Idiopathic chronic cough: association with organ specific autoimmune disease and bronchoalveolar lymphocytosis
- Correspondence to:
Dr S Birring
Institute for Lung Health, Department of Respiratory Medicine, Glenfield Hospital, Leicester LE3 9QP, UK;
- Received 12 May 2003
- Accepted 30 July 2003
Background: We have recently reported a strong association between organ specific autoimmune disease and idiopathic chronic cough and have suggested that cough may be caused by airway inflammation secondary to aberrant homing of activated lymphocytes to the lung. An immunopathological study was undertaken to test the hypothesis that idiopathic chronic cough is associated with lymphocytic airway inflammation.
Methods: Bronchoscopy, bronchial biopsies, bronchoalveolar lavage (BAL), and peripheral blood and BAL flow cytometry were performed in 19 patients with idiopathic chronic cough, 14 with explained chronic cough, and 11 normal subjects.
Results: Organ specific autoimmune disease or positive autoantibodies were present in eight of the 19 patients with idiopathic cough, in one of the 14 patients with explained cough, and in one of the 11 normal subjects. Median BAL fluid differential lymphyocyte counts were significantly higher in patients with idiopathic cough (10.0%) than in normal subjects (6.3%, 95% confidence interval of difference 1.5 to 11.9, p = 0.01) or patients with explained cough (5.2%, 95% CI of difference 2.0 to 10.4, p = 0.001). There were no differences in bronchial biopsy T lymphocyte counts between the groups. The mean (SE) proportion of CD3+ peripheral blood mononuclear cells expressing CD4 was significantly higher in normal subjects than in patients with idiopathic cough (69 (3)% v 58 (3)%, mean difference 11%, 95% CI of difference 2 to 20, p<0.02) but not than those with explained chronic cough (63 (2)%). There were no differences in BAL T lymphocyte phenotype between groups.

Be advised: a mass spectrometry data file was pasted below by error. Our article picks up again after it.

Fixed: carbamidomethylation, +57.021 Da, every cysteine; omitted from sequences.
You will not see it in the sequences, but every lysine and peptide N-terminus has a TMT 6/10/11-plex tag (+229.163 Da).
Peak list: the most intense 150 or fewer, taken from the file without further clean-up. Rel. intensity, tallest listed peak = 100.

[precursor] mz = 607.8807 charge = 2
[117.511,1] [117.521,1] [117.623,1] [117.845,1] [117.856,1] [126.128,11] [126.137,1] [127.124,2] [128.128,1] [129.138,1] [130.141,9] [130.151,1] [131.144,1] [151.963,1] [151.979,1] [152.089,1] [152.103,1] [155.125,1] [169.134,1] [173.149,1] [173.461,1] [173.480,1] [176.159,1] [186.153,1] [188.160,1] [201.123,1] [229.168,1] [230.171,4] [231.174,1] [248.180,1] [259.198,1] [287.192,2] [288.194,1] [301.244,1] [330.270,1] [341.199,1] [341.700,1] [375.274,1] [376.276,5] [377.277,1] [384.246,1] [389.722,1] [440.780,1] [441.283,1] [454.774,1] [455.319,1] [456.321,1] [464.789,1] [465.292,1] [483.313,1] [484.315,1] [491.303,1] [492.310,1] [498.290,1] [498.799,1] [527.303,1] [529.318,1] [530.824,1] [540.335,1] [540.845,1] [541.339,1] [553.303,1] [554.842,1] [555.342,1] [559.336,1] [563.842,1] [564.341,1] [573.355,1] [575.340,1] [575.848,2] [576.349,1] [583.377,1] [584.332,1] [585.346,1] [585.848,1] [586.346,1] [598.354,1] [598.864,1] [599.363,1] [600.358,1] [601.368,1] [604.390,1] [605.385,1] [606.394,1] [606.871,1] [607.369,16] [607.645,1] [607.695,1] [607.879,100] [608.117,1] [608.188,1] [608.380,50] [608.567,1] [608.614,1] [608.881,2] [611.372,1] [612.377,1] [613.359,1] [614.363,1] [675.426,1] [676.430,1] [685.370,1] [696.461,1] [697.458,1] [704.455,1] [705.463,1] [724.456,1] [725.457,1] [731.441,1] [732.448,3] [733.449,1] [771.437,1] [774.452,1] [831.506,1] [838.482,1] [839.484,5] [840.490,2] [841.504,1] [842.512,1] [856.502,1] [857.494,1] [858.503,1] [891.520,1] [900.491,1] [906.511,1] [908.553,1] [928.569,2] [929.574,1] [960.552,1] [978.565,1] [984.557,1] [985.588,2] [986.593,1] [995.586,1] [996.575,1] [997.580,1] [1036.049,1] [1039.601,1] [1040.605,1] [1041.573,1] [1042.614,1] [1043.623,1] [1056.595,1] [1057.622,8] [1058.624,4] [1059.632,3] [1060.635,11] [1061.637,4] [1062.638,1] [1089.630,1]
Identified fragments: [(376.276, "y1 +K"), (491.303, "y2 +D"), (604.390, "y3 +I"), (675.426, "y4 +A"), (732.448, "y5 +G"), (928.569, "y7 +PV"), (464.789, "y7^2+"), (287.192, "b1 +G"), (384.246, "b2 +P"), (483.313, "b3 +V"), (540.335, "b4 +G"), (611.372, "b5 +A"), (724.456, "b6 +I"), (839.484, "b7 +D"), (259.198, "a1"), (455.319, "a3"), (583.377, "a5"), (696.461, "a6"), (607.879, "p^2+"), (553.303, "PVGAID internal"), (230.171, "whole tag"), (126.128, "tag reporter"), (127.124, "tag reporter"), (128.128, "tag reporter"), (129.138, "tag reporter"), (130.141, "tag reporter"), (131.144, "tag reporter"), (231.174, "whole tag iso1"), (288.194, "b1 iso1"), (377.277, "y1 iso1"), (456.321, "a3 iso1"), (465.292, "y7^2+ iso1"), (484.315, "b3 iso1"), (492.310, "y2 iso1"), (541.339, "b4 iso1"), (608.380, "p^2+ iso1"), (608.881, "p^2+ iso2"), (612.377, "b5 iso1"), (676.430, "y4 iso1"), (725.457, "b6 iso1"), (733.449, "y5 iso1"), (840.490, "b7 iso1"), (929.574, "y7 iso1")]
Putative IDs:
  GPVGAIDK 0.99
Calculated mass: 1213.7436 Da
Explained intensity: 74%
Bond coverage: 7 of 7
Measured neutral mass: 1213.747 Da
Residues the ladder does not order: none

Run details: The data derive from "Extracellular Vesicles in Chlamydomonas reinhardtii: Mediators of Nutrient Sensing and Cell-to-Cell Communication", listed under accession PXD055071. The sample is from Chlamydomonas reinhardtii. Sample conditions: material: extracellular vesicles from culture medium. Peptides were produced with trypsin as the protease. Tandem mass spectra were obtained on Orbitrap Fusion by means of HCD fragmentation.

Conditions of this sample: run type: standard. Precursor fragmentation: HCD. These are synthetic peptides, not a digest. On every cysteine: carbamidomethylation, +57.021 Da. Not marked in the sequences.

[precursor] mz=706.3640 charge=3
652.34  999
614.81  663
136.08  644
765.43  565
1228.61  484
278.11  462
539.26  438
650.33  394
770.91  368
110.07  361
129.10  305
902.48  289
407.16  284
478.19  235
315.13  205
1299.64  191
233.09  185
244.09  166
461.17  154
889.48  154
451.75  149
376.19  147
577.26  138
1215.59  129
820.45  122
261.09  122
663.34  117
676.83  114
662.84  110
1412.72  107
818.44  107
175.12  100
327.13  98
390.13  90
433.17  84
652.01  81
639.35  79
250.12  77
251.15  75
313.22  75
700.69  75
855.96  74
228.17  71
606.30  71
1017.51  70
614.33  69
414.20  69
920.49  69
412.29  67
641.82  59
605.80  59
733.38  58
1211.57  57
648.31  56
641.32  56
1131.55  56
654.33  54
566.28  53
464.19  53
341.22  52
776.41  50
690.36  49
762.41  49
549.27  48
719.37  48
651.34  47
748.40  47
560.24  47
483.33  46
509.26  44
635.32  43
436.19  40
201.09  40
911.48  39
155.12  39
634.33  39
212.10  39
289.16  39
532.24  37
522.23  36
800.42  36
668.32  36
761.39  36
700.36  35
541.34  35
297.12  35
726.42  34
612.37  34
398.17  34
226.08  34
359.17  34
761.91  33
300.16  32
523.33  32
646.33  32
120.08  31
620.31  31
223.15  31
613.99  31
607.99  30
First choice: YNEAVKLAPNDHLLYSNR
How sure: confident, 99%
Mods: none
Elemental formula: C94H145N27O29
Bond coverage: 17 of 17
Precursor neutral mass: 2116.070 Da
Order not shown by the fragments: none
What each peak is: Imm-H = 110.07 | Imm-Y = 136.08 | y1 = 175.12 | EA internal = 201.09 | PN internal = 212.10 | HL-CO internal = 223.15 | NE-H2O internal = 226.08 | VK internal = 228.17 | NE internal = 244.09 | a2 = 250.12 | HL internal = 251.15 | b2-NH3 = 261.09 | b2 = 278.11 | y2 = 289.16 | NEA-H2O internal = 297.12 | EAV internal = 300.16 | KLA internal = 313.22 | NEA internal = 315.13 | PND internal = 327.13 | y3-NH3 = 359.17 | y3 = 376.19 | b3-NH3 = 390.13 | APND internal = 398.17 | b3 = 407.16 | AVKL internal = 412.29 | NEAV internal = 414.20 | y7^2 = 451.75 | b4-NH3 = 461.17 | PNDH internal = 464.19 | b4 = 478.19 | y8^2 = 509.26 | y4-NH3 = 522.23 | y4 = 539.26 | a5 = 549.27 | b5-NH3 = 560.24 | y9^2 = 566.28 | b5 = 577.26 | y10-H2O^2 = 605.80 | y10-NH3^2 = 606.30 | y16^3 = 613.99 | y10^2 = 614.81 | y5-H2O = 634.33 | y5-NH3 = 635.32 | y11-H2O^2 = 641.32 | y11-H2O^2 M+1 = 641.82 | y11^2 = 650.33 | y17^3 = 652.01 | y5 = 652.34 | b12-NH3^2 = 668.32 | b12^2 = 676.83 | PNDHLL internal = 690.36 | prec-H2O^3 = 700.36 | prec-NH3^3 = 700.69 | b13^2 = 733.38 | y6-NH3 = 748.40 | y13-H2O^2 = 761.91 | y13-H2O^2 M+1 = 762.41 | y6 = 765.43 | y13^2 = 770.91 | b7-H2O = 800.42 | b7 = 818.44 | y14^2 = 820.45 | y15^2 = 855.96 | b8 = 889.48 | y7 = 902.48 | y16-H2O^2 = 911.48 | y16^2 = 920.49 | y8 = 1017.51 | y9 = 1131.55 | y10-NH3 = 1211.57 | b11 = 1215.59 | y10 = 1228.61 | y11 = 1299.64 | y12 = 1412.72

Conclusion: BAL fluid lymphocytosis occurs in some patients with idiopathic chronic cough. The association of idiopathic chronic cough with organ specific autoimmune disease raises the possibility that this might be caused by lymphocyte homing from the primary site of autoimmune inflammation or the result of an autoimmune process in the lung.
Supported by a grant from the British Lung Foundation and University Hospitals of Leicester NHS Trust.
SSB is a British Lung Foundation clinical research fellow.